Most journals are far less specific. But there are other standards to consider. ...
Institutions, including universities, may have expectations of authors
Increasing numbers of institutions require all authors to sign a statement indicating the contribution of each author. Some institutions require papers to earn the institution's endorsement before a paper may be submitted in the institution's name. The documentation needed for institutional approval or endorsement encourages accountability and enables the institution to legally deal with a person who has not kept up standards--although smaller institutions, especially, still worry that they might be held liable for an author's fraud.
Every author is responsible for fulfilling the policies of their institution. So wipe the dust off that huge binder and read your institution's policies on authorship. Ask faculty administration or the university's legal department about anything that isn't clear.
But your responsibility doesn't end with the university. Some departments and divisions have more exacting standards than the institution. All new faculty members ought to make sure they're familiar with university-level, division-level, and department-level authorship rules, but sometimes they don't ask or aren't told. If you don't know the rules of your institution, division, and department--find out.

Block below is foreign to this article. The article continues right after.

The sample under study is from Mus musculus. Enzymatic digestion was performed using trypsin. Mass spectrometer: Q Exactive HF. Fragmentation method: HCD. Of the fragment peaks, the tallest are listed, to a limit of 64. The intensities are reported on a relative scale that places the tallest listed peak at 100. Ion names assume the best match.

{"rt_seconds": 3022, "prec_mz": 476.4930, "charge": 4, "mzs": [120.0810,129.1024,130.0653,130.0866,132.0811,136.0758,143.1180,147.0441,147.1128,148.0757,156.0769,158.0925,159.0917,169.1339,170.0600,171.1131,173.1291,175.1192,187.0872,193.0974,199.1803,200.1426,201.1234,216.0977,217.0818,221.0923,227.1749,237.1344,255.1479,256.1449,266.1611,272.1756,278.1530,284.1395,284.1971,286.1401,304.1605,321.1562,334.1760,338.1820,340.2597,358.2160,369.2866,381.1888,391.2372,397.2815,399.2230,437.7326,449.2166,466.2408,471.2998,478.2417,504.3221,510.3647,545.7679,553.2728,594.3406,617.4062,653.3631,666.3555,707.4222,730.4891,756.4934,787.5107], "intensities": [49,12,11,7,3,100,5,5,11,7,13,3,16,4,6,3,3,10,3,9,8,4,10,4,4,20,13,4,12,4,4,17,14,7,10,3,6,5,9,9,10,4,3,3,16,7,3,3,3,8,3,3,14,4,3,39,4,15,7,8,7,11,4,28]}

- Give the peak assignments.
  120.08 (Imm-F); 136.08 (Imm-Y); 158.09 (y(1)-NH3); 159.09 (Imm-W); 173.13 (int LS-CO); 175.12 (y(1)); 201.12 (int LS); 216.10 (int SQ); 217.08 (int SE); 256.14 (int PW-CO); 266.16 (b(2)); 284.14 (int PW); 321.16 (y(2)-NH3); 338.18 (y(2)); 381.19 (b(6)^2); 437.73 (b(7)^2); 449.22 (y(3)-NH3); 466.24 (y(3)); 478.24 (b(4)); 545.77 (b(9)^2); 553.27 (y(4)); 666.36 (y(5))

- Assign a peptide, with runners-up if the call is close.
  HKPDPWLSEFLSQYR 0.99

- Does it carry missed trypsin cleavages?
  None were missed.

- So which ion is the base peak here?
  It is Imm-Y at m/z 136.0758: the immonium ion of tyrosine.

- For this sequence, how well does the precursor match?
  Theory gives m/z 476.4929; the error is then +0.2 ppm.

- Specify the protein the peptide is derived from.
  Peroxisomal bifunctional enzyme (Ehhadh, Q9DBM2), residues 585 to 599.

Can one person be responsible for the content of the entire paper?
As specialization in science increases, it gets harder for one author to understand in depth all facets of a paper. But as a practical matter, at least one author needs to be willing and able to take responsibility and to explain all of a paper's data and conclusions.
Corresponding authors are responsible for the form and content of the paper. Corresponding authors are not, as many assume, merely in charge of sending reprints. The corresponding author is expected to do everything from collecting compliance paperwork from the other authors to assuming ultimate responsibility for the paper as a whole. While each author bears some responsibility for the paper's contents, the corresponding author has the additional obligation of making sure that all the other authors have met their obligations. Quizzing your collaborators on their work carries risks, but failing to do so also carries risks, which, though of lower probability, are graver.